Rising unemployment

I believe that a key challenge presented by the COVID-19 pandemic is the rising unemployment. We now have one of the highest unemployment figures, close to 1.7 million and rising every quarter since the commencement of 2020.

When we talk about people losing jobs in the hundreds of thousands, we need to realise that more often than not there are hundreds of thousand families affected behind these job losses. These results in adversities not just financially to all these people but mentally and physically as well, thereby adding to the strain of an already overworked healthcare system.

The Job Retention scheme has helped many people, but this is money we did not have in the first place, adding to the woes of the Treasury which is already at straining point. The result is increased borrowing, which in turn sends the economy on a downwards spiral. Our civil service is already trying to cope with the pandemic to the best of their abilities and the added pressure of Brexit only adds to the strain.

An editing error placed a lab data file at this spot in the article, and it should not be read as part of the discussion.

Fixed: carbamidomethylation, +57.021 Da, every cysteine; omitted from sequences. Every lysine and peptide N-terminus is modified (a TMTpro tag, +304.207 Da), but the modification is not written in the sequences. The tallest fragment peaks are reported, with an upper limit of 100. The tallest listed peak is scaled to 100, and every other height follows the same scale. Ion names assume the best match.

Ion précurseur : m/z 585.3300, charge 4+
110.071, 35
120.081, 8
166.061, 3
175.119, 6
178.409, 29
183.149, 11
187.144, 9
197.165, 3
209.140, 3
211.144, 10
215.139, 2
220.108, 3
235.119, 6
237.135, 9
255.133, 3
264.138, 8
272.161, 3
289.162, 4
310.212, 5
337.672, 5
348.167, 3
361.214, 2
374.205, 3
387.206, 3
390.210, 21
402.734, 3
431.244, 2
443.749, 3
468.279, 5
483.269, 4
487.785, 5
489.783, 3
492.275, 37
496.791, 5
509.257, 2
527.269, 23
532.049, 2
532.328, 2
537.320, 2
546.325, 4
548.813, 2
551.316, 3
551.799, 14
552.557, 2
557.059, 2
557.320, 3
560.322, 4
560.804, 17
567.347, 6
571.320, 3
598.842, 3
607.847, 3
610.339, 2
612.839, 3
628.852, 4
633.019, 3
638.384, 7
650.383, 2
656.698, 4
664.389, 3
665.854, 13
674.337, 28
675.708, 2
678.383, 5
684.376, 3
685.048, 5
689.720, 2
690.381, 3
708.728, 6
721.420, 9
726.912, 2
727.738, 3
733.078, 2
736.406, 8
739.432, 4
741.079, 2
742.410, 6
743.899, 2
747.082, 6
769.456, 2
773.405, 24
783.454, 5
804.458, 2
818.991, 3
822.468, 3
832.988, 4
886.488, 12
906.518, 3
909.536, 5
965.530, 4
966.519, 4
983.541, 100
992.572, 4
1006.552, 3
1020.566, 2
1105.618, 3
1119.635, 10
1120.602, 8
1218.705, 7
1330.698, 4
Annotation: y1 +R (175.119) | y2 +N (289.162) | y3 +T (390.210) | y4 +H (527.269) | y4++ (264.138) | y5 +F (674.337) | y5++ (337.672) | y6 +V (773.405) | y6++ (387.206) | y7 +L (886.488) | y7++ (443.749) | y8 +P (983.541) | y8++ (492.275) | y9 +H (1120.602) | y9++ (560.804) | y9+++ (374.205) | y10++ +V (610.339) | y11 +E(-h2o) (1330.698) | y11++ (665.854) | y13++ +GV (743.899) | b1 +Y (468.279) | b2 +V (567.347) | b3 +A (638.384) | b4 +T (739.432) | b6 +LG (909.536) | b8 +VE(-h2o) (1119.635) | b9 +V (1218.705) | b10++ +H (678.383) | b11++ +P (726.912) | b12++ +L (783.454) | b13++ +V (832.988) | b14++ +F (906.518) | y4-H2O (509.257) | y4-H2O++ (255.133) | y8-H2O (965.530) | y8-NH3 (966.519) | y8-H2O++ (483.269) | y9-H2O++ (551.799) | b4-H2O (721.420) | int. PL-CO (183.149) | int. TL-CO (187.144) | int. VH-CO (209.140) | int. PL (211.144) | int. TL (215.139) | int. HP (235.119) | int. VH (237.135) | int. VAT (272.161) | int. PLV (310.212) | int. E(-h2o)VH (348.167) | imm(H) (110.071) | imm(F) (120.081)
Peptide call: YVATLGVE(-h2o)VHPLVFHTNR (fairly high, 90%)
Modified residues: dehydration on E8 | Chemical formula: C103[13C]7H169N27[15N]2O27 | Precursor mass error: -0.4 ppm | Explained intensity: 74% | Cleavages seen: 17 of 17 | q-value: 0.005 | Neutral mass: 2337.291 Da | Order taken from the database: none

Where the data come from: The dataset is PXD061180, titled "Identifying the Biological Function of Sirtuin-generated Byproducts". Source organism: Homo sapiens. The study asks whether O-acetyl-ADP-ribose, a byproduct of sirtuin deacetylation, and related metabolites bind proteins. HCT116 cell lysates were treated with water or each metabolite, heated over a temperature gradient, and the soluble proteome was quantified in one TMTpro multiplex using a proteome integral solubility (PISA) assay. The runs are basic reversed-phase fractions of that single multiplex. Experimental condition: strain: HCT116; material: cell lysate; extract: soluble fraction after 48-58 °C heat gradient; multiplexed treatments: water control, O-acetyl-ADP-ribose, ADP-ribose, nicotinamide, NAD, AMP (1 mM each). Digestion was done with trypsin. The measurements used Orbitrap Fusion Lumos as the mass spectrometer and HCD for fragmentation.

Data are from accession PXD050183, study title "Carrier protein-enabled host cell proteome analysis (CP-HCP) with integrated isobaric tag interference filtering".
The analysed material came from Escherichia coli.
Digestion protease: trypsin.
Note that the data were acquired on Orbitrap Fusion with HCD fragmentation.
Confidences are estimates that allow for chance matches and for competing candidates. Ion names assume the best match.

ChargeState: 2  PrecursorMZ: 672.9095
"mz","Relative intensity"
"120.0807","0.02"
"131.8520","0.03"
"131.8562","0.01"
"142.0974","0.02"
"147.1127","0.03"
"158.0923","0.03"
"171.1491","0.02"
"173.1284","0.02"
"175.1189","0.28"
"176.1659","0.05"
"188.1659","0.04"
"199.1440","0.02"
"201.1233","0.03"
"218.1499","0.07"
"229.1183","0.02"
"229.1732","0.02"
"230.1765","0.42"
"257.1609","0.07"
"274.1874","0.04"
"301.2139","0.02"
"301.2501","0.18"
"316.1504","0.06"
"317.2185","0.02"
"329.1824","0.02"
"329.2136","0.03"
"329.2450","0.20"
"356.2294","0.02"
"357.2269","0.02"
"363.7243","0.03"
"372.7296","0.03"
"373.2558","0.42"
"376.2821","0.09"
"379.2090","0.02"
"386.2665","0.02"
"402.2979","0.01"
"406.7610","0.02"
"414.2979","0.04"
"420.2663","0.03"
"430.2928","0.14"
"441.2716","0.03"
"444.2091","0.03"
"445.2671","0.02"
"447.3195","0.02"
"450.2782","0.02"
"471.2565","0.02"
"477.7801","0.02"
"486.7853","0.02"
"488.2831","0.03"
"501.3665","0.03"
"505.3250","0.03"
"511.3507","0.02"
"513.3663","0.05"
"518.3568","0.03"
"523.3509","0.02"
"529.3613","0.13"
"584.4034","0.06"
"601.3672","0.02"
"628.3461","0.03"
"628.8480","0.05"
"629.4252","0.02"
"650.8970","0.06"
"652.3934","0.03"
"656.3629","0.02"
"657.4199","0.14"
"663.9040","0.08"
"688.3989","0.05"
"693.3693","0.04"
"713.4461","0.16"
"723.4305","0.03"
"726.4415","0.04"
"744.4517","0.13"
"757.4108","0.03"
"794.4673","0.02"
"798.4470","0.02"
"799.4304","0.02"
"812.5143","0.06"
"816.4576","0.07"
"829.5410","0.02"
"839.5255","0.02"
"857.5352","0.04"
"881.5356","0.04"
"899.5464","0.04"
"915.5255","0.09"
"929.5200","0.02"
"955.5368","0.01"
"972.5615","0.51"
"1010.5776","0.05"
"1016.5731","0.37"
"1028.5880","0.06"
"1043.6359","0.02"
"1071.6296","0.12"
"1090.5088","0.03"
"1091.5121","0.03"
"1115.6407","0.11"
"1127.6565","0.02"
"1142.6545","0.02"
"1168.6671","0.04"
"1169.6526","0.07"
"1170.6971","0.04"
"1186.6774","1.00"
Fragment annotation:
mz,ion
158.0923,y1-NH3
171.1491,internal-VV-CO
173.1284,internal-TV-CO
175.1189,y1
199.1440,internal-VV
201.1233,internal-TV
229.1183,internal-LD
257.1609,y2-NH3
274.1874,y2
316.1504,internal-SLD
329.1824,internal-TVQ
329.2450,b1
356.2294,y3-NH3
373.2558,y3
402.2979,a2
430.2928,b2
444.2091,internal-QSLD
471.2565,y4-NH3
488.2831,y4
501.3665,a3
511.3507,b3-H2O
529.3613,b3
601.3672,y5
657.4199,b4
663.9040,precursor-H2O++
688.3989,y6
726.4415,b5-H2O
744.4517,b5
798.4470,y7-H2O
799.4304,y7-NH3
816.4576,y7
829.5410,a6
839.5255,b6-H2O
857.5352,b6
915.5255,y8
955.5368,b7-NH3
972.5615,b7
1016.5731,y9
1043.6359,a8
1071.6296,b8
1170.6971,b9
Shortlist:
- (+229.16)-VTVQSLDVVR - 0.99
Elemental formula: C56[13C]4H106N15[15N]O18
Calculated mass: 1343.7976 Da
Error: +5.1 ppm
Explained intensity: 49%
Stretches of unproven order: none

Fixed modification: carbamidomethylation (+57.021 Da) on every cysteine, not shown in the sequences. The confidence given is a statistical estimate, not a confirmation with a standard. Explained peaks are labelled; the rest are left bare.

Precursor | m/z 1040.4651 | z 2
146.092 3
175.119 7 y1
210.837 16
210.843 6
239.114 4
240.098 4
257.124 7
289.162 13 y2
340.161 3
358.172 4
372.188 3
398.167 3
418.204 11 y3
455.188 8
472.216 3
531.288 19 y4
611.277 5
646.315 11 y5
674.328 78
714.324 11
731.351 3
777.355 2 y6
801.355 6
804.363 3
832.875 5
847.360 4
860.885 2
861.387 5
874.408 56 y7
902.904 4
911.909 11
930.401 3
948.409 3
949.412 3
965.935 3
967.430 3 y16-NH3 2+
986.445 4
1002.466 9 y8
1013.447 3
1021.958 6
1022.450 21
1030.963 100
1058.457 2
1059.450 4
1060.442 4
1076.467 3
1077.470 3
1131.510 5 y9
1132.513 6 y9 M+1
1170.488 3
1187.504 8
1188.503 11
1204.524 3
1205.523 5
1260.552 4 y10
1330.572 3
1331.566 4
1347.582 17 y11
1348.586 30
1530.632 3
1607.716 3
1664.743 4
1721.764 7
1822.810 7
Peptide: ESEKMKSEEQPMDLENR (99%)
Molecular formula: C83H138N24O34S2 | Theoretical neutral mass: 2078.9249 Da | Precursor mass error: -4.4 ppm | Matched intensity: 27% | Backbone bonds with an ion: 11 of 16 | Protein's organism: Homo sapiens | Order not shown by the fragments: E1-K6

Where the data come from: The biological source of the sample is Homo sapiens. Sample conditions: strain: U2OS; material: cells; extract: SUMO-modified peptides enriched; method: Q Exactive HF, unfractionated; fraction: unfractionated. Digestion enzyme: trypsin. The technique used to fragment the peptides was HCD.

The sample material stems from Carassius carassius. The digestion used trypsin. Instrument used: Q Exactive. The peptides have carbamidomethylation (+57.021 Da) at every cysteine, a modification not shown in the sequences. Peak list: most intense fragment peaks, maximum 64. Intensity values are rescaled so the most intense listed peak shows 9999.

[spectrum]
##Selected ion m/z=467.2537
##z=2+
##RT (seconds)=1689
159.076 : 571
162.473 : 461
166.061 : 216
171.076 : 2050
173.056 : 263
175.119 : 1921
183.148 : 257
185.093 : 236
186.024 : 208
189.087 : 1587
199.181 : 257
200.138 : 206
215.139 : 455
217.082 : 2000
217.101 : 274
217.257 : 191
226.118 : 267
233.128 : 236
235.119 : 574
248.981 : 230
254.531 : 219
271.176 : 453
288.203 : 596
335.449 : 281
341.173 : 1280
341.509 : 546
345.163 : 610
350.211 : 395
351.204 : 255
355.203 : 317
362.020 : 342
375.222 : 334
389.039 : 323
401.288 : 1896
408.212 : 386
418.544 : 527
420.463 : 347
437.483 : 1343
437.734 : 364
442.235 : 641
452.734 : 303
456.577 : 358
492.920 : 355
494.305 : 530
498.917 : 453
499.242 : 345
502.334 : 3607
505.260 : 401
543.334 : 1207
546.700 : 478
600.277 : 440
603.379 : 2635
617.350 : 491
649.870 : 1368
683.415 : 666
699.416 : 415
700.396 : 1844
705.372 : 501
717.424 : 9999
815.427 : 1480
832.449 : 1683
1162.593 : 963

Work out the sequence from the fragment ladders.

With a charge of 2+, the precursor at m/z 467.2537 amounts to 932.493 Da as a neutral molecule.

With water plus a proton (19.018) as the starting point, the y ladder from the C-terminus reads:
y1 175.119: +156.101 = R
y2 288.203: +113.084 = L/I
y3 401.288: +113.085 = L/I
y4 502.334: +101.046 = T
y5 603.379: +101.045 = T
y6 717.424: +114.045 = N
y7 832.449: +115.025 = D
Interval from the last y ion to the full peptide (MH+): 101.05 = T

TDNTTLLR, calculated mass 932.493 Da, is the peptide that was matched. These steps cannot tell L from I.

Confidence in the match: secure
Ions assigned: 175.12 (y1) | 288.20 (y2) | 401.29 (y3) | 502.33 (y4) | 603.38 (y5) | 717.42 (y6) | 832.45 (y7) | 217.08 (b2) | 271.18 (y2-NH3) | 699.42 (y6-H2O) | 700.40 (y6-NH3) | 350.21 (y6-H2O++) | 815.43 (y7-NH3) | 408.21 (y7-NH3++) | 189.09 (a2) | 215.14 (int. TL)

Our country relies heavily on the taxes that HMRC collects. But if millions are out of work, these are potential PAYE, self-assessment, NICs and other taxes lost and add to these the money doled out as benefits to help people sustain themselves, are all scenarios which are not conducive.

I would mention that the tax gap is widening, by which I mean the amount of money the country needs to fulfil its social and other obligations versus the revenues actually in the treasury pot.

The consequence of the rising unemployment is an increasing reliance on borrowings, which is not ideal in the long run for the economic rehabilitation of the country and not a solution in itself.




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